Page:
Failure by ZEC to draw up new boundaries, at least six months before the elections, will see the country going for elections using boundaries drawn up 15 years prior to the elections. This gives impetus to the urgency needed in dealing with decoupling of the two exercises.
Additionally, given Zimbabwe’s current fiscal position, Government may not be in a position to fund the two major national exercises within a space of 12 months.
While the ongoing public consultations on the Bill will give us a peek into what “ordinary” Zimbabweans think of the proposed changes, the discourse so far has been disappointing.
The analyses being offered so far by some of our prominent legal minds and civil society have been a rabidly partisan dissection of the amendments, pregnant with emotional overtones and prejudice.
We have seen little of dispassionate analyses laden with facts, historical context and references to international best practice.
In fact, the discourse has been characteristically Zimbabwean — partisan, emotional and retrogressive.
But in the midst of all the noise — nuance and context has been lost, leaving the average man all the more uninformed and confused. Should constitutions be amended? The answer is a resounding yes.
Take South Africa, for instance, its much-celebrated 1996 Constitution has been amended 17 times already, with the likelihood of another amendment looming later this year.
South African authorities are pushing for an amendment to Section 25 to include a provision clearly outlining the conditions under which expropriation of land without compensation can be effected.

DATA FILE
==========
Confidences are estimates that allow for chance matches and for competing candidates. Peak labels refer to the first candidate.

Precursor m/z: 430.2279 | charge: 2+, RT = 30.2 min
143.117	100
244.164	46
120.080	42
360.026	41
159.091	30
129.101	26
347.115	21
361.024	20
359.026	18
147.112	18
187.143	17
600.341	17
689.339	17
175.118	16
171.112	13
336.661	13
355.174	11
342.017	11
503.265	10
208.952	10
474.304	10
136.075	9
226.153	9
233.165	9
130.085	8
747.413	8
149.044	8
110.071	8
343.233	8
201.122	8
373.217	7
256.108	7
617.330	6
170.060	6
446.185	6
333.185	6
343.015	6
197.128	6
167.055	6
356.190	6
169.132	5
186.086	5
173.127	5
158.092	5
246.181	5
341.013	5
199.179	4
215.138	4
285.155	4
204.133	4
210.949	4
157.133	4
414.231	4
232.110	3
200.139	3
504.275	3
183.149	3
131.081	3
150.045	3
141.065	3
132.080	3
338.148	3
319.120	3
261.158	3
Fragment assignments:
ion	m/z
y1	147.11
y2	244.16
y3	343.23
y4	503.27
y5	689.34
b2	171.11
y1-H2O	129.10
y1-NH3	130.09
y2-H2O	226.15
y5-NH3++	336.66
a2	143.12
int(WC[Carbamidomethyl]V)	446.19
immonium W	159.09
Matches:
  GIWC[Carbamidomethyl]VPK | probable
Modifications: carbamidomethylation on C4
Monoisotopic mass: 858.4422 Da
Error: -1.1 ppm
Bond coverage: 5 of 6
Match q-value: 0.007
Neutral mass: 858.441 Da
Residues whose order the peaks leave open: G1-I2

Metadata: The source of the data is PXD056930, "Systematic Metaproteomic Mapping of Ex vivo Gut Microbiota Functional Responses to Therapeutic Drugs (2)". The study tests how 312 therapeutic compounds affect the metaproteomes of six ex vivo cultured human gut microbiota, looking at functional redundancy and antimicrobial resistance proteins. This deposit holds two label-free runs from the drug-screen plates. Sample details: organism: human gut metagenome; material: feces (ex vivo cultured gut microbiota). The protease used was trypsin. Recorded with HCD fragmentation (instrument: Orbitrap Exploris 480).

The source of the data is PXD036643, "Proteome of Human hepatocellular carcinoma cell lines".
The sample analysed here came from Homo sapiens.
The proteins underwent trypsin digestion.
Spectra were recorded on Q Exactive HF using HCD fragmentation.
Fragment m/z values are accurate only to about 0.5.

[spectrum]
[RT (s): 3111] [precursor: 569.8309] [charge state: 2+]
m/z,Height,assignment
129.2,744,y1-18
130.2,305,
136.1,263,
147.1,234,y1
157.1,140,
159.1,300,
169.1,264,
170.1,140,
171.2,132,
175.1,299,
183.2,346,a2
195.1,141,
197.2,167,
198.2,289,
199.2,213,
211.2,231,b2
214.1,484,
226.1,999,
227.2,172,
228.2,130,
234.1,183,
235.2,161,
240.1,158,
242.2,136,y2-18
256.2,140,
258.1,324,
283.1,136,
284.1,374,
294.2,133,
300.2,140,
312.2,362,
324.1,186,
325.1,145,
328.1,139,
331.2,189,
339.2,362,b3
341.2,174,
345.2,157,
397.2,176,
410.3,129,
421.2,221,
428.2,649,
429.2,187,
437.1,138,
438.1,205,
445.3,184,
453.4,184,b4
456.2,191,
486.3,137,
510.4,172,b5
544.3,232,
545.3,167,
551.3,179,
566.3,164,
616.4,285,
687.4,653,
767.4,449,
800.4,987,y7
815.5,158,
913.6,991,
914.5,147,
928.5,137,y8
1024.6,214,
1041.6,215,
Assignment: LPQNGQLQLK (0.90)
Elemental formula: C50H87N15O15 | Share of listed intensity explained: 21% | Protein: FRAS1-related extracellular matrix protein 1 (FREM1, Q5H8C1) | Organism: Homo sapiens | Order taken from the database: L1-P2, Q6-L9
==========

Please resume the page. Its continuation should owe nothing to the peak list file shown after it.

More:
In addition, Kenya’s 2010 constitution has already been amended 13 times with the latest amendment to entrench gender equality and the inclusion of historically marginalised persons being effected last year.
The United States of America’s constitution, the oldest written national charter in use today, has been amended 27 times, with the first 10 amendments being effected in 1791, two years after adoption of the original document.
The 11th amendment followed five years later, with the 1992 (27th amendment) being the last.
Proposed Amendments at a glance
- Amendment of Section 268 (1) to remove parliamentarians from sitting in provincial and metropolitan councils;
- Adding the words “and Metropolitan Councils” to the heading of Section 271;
- Remove provision allowing parliamentarians to sit in provincial council committees;
- Amending Section 124 (1) (b) to extend the women’s quota in Parliament indefinitely;
- Changing Section 121 (5) which provides for disqualification of person from contesting a Senate by-election because there are no by-elections for the Senate;
- Changing Section 158 (3) which provides for by-elections for local authorities within 90 days of a vacancy. By-elections for local authorities will now only be held when reasonably sufficient wards have become vacant;
- Changing Section 92 by removing the provision for the joint election of a President and two Vice Presidents;
- Section 161 will be changed to delink delimitation from the census;
- Extending the retirement age for senior judges;
- Change Section 180 (4) in order to remove the provision for public interviews for judges upon promotion;
- Introducing a clause providing for the establishment of the office of the Chief Secretary to the Office of the President and Cabinet;
- Changing of Section 259 (3) to remove the provision requiring the President to consult the Judicial Service Commission when appointing a Prosecutor-General;
- Empowering the President to set up a tribunal to inquire into the removal of a PG and also clearly stating the grounds for removal from office;
- Establishing the office of the Public Protector;
- Amending Section 199 (1) which arrogates the duty to administer Zimbabwe to the civil service. It is proposed that the section be amended by the deletion of the words “the administration of Zimbabwe” and substituted with “the administration of the Civil Service”.